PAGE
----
September 2018
Volume 18, Issue 10
Open Access
Vision Sciences Society Annual Meeting Abstract  |   September 2018
Putting the face and body back together: The neural representation of the whole person
Author Affiliations
  • Libi Kliger
    School of Psychological Sciences, Tel Aviv University
  • Galit Yovel
    School of Psychological Sciences, Tel Aviv UniversitySagol School of Neuroscience, Tel Aviv University
Journal of Vision September 2018, Vol.18, 1090. doi:10.1167/18.10.1090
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      Libi Kliger, Galit Yovel; Putting the face and body back together: The neural representation of the whole person. Journal of Vision 2018;18(10):1090. doi: 10.1167/18.10.1090.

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      © ARVO (1962-2015); The Authors (2016-present)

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Abstract

Numerous fMRI studies have examined the representation of faces and headless bodies in the face-selective and body-selective brain areas. However, in real life our visual system is exposed to the face and body attached together and it is therefore of interest to understand how face and body-selective areas represent the whole person. The few studies that examined this question tested whether the response to the whole person equals or deviates from the mean of the response to the face and body. However, a deviation from the mean may reflect several possible responses: The whole person may be equal the max response of the preferred stimulus (i.e., the response to the face alone in face areas or body alone in body areas); a weighted mean of the response to the face and body in which the weights differ from 0 and 1 (non-max responses) or the sum of the response to the face and body. Here we used two methods that allowed us to directly examine each of these different models: a single-voxel based approach that models the response to a person as the sum of responses to the face and the body with an interaction term; a multi-voxel based approach that models the response to the person using a linear combination of the responses to the face and the body (Reddy et al. 2009). Both methods revealed very similar findings. The fMRI response to the whole person was consistent with a weighted mean response, with most responses close to the max response, indicating a large influence of the preferred stimulus on the response to the whole person. These findings suggest relatively little influence of the response of the non-preferred stimulus on the preferred stimulus even when both are parts of the same stimulus.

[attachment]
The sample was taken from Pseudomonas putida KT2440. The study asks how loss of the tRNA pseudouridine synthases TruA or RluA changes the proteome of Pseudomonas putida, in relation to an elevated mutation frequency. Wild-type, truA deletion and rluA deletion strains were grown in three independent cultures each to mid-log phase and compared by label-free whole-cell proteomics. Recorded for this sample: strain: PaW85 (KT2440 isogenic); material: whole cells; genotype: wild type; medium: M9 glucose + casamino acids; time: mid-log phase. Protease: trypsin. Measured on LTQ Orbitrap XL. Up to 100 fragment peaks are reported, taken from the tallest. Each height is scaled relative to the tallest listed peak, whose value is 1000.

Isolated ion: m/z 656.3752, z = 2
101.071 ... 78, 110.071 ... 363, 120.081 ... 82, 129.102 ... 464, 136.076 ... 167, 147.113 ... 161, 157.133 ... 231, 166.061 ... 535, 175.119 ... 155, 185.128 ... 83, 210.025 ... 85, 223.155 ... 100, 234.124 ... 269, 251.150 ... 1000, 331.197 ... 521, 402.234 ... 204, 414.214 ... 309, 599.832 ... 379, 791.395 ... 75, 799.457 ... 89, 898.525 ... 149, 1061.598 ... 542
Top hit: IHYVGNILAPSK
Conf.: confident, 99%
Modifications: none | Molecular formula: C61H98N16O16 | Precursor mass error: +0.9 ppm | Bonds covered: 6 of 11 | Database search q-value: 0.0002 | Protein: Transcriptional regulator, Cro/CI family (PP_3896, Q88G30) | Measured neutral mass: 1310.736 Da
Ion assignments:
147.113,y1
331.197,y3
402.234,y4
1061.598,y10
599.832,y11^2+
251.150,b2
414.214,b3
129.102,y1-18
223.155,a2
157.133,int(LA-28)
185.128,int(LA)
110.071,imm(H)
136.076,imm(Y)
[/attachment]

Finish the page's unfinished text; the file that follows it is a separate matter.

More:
Meeting abstract presented at VSS 2018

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